This delightful, newly restored, marble-lined property is tucked away amid the white-washed streets of old Carmona. It is just minutes from bars and restaurants, the Seville Parador (built in the castle of King Pedro the Cruel) and other ancient sites and museums, and only a 20 minute drive from Seville airport. The secure entry system leads into a traditional cloistered courtyard, with table and chairs for al fresco dining. Adjacent are a well equipped kitchen/breakfast room, a laundry/utility room and sitting/dining room, complete with TV and DVD player. Upstairs three double, low-allergen, air-conditioned rooms each have their own bathrooms. Further stairs lead to an extensive roof area, complete with pergola, plunge-pool and sun-loungers. All bed linen and towels are supplied.
A local English-speaking caretaker can offer mini-bus transport to/from the airport, and to regional equestrian, flamenco or other events, and also organise car hire. Adjacent secure parking is available.
What's it like there?: Carmona has been called 'The Light of Europe' and the 13th Century King Ferdinand III said that it shone like the Morning Star over Andalucia. 'Carmo' to the Romans, the town became the most important in their Spanish territory. Sections of the Emperor Augustus' great highway can still be seen, together with a Roman bridge, a necropolis (cemetery - open to the public and well worth a visit) and amphitheatre. Subsequent occupations by the Moors and then the Christians have added to the fortifications and rich architectural history.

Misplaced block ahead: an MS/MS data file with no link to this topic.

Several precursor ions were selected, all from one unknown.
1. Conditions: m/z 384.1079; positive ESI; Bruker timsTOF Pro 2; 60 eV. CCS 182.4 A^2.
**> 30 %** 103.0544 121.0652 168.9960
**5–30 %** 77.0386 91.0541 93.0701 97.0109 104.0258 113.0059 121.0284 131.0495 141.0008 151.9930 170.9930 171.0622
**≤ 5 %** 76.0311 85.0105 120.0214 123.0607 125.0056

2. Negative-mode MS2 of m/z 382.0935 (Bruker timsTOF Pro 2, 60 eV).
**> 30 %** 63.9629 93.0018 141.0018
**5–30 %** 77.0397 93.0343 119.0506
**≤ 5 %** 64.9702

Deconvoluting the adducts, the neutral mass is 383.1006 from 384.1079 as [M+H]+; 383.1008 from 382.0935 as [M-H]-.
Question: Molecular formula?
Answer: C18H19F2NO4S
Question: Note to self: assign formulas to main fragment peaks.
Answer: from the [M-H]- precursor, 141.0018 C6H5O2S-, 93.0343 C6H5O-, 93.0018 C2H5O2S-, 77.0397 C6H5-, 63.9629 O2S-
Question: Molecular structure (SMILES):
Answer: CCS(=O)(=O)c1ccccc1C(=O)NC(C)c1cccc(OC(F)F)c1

Situated on a spur of high ground overlooking the Seville plain it is easy to appreciate Carmona's strategic importance in ancient times. Today it is as well situated as a base from which to make sorties into the region, to explore Seville, the beautiful regional capital (30 km away with a bus service) or Cordoba, down to the coast at Huelva, or to walk in the gentle mountains to the North.
Eating out: Carmona boasts a remarkable number and variety of bars and restaurants, from a place where it is still possible to buy a half litre of beer for €1 to the elegance of the the Parador, inside King Pedro's palace. There's even an Irish Bar near by. Favourites of ours are Casa Curro Montoya and El Zahorí, or you could dine on the terrace at Los Molinos, watching the Moon rise over the plain below.
Cuisine is typically Andalucian, ranging from tasty tapas to delicious platters of local produce. Ham is popular and appears in a variety of cuts and guises, seafood is excellent and there are very good salad and vegetable preparations. Do try the local speciality Espinacas con Garbanzos, a dish of spinach and chick-peas, with a hint of cumin.
Don't wait for lunch to eat out - join locals for breakfast in a bar, with coffee and toast (jam or olive oil on top) and perhaps be very Spanish and have a brandy too!